In space gravity is the most notable absence and this is already seen to cause stress on the human body. Astronauts up in space tend to face skeletal complications, lower bone mineral density and a fluid shift that results in dizziness, higher blood pressure and more side effects. Calcium is probably the first mineral that they begin losing right after launch and it starts within 10 days of being in space. However, the molecular mechanism that causes such changes in a zero gravity environment is what has remained elusive.
In order to study the effects of minimal gravity, in 2014 a fish travelled abroad the ISS or International Space Station. Instantly observable was the reduction in bone density the moment the fish entered a microgravity environment. This fish astronaut was a newly hatched medaka fish, which is a Japanese rice fish that is mostly found along the southeast Asian corridor. It is a commonly preferred fish for toxicology research as well as in other areas of biological research. However, the reason for choosing this species of fish is because of skeletogenesis that closely resembles humans.
The team from Tokyo did real time remote live imaging of fluorescent signals from osteoclasts and osteoblasts of the fish from one day after it being exposed to microgravity on the ISS. What they found was a significant increase in osteoclast and osteoblast based DsRed and GFP signals after only one day. This growth continued all the way up to eight days.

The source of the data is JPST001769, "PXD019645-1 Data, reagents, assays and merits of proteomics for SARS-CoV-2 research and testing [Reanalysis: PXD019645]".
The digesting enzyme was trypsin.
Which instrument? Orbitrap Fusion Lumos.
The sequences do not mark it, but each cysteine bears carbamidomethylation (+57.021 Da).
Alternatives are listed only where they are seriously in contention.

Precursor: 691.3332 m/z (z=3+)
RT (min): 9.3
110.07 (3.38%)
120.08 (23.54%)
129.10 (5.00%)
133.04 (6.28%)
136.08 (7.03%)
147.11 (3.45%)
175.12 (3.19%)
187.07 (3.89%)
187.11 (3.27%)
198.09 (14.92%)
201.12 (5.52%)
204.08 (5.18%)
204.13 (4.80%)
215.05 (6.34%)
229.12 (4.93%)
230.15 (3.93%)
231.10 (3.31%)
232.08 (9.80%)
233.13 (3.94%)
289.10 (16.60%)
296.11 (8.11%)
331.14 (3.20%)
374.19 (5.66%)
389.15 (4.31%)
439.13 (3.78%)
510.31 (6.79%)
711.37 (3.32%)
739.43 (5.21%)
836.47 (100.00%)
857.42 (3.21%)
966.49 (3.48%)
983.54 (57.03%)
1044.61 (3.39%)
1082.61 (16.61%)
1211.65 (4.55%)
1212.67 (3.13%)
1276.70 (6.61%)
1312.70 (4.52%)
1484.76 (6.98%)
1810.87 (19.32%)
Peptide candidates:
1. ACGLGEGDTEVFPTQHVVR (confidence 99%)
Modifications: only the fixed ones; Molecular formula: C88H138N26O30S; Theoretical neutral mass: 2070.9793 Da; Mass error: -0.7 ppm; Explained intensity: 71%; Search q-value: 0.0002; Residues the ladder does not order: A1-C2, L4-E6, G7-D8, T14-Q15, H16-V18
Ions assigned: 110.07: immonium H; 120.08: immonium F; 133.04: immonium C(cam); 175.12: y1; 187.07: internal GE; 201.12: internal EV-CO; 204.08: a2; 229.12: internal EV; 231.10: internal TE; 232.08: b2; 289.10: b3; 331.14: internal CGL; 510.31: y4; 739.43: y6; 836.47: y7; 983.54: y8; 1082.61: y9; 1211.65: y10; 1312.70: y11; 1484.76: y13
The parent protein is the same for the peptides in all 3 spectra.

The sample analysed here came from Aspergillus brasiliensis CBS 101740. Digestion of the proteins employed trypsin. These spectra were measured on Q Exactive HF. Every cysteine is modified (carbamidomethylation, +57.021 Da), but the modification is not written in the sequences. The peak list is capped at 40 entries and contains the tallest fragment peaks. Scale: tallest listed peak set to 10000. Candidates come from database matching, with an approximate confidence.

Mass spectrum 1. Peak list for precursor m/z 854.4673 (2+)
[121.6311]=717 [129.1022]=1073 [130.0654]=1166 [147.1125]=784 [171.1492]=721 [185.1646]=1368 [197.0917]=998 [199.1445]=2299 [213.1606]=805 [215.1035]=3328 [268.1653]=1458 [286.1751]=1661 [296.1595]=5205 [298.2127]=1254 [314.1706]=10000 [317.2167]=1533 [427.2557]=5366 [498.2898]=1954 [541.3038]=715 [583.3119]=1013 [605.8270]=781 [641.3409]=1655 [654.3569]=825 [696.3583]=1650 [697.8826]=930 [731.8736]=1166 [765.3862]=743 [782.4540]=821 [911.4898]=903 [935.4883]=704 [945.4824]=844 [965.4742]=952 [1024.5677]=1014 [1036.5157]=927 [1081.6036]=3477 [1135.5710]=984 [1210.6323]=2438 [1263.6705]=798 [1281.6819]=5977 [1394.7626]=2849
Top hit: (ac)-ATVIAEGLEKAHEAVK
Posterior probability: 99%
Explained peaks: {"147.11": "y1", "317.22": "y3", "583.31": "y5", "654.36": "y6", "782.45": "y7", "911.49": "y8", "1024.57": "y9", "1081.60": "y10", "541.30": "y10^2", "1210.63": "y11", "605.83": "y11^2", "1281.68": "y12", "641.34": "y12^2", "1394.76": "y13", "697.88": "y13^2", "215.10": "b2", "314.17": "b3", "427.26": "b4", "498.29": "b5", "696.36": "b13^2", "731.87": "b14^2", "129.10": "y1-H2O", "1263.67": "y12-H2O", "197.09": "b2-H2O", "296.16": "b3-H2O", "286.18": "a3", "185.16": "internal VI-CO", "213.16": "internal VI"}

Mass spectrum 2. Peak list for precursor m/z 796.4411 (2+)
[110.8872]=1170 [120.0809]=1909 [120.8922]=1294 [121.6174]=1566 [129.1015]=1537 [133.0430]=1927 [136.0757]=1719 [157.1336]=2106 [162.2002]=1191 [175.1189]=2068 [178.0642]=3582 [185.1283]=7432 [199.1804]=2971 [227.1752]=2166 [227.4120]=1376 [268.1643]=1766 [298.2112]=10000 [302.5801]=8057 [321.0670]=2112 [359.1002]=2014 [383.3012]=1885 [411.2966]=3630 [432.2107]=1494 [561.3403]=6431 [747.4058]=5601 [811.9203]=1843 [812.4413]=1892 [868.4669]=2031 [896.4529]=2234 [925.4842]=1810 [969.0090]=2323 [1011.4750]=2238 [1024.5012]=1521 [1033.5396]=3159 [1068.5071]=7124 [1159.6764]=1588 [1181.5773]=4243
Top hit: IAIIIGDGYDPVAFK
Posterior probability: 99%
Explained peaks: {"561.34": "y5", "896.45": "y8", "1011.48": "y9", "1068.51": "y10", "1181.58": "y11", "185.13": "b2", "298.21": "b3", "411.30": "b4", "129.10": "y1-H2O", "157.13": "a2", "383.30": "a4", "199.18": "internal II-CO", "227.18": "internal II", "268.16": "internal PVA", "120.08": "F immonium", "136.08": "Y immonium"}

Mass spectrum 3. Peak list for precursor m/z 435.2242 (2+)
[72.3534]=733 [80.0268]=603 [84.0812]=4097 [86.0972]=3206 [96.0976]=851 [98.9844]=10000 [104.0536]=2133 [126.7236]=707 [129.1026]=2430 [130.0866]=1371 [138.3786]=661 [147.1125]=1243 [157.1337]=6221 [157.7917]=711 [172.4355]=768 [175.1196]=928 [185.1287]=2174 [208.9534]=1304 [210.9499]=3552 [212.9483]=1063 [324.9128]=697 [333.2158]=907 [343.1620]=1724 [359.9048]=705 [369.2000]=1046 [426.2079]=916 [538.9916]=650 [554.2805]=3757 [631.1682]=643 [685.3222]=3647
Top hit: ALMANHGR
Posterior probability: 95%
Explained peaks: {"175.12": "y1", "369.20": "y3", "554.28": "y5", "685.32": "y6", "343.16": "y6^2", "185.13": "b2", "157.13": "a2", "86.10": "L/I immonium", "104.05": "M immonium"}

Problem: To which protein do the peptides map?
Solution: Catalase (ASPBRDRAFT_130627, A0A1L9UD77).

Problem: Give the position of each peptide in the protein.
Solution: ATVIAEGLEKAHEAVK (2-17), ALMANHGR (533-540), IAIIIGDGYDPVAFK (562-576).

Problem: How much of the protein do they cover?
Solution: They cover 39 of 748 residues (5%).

All such findings pointed in one direction – microgravity has an immediate effect on osteoclasts and osteoblasts, especially the gene expressions of them. This research has already paved the path forward for a new scientific field that experts are now calling gravitational biology. Basically, it is the science of studying the effects of zero gravity or micro-gravity on life forms in space.
The fish actually spent a total of six weeks on earth at the launch site before it was embedded in a special kind of gel that would allow it to endure the voyage from Earth to ISS. The next two months was spent on ISS where the fish was reared. During the first eight days, the fish spent time under a fluorescence microscope as the scientists began observing just how quickly fish bone cells began to degenerate as opposed to a control group of fish maintained on Earth.